Is Overbidding Prohibited In Real Estate?

In a real estate market tense by lack of offers, it sometimes happens that buyers who covet a particular good outbid in order to be able to acquire it. Is this practice of overbidding legal, authorized, or prohibited in real estate?

Overbidding is not prohibited when the property is sold by a real estate agent.

The real estate agent acts under an intermediary mandate, which does not allow him to hire his principal. When he collects an offer at a price, it is up to him to transmit it immediately to the seller to obtain his agreement on the proposed sale. The seller can always refuse to follow up, except to compensate the real estate agent who accomplished his mission, who found a buyer at the price of the mandate. He, therefore, remains free to accept a higher offer.

The purchaser who made the first offer at a price may legitimately feel aggrieved, but in the current state of the texts and the case law, he has no recourse, being third to the agency contract.

Overbid in the event of a sale by an individual

The situation is different; Hoguet law, which regulates the activity of real estate agents, no longer stands between the buyer and the seller. It follows that if the purchaser, after having visited, formally accepts the price offered in the advertisement, the sale may be considered to be perfect, and the seller may not reverse. Article 1583 of the Civil Code states that the sale “is perfect between the parties, and the property is acquired by the right to the buyer with respect to the seller, as soon as the thing and the price are agreed, although the thing has not yet been delivered or the price paid.” Still, the offer to purchase must be unambiguous, made with full knowledge of the facts, in particular of all the conditions of the sale, essential as well as substantial elements. In case of dispute, the courts will assess on a case by case basis: the agreement of the purchaser only in view of a sale announcement will be known to be insufficient to qualify the perfect sale. There are many other considerations than the thing and the price in a real estate sale, deadlines, financing, diagnostics, etc.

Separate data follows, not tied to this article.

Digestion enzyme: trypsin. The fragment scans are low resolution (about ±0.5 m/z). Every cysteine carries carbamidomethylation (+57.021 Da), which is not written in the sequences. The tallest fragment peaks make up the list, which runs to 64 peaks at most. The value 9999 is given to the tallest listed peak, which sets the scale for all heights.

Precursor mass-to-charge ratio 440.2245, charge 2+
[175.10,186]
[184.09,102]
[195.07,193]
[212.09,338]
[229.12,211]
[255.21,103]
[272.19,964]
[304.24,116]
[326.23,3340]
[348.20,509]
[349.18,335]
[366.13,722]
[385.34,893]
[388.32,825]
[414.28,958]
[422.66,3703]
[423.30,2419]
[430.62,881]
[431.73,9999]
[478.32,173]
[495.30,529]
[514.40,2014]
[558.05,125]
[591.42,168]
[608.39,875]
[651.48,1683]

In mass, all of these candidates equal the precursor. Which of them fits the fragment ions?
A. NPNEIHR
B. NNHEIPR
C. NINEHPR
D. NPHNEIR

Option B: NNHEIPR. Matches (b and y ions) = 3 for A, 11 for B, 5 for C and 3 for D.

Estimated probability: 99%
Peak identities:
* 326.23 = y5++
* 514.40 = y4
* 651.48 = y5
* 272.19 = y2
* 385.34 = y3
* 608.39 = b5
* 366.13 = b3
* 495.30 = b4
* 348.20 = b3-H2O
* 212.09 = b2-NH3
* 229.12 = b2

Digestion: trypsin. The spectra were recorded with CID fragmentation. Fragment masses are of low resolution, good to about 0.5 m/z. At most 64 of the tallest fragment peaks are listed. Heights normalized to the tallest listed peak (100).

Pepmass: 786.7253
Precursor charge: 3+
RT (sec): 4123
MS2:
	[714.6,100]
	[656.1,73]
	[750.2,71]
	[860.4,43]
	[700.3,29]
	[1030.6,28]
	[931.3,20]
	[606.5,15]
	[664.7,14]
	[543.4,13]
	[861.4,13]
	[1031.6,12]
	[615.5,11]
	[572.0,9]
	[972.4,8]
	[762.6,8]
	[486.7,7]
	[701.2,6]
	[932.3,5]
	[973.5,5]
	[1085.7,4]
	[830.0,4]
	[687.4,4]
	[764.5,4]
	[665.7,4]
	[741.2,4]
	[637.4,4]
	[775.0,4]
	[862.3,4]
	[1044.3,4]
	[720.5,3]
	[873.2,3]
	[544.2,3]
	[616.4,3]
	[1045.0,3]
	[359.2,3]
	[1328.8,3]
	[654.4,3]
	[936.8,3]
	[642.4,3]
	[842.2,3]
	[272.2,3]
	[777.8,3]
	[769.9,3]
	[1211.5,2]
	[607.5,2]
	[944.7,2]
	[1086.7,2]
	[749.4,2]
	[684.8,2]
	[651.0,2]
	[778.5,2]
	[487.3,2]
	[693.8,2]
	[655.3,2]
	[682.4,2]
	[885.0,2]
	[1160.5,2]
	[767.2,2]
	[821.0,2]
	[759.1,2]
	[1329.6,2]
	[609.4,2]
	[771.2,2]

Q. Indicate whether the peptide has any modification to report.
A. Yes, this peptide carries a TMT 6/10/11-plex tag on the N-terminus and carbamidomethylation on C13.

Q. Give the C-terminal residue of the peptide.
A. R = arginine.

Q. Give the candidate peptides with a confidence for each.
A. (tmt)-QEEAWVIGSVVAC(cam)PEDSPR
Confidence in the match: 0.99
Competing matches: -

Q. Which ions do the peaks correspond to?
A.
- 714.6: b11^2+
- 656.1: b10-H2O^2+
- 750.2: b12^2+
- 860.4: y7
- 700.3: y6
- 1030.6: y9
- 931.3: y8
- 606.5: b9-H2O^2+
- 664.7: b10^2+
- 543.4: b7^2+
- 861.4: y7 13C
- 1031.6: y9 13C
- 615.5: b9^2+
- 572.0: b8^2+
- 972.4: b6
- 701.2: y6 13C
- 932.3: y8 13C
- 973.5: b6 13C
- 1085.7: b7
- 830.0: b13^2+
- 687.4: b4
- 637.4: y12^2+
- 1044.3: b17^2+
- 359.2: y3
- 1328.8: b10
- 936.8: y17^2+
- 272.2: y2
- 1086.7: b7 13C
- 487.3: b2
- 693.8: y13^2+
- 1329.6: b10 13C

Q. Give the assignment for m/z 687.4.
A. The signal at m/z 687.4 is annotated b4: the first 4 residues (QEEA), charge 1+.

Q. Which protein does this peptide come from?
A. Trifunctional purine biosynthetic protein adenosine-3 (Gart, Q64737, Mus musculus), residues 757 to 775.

But after the offer has been formally accepted, the seller cannot retract.

He will, therefore, not be able to accept a higher bid.

Unless the offer is drafted rather as an agreement to enter into talks, with a clause such as “a compromise will be established no later than…, during which the parties will define all the conditions of the sale…” In this case, the seller may break the talks at will, but at the risk of owing damages to the buyer. He cannot be forced into a forced sale.

And unless the offer, although accepted, is considered by the courts only as a partial agreement, one or the other of the parties could not have had all the essential elements suitable for making an informed decision …

As we can see, the problem of overbidding real estate is complex, and it is authorized or prohibited depending on the context.…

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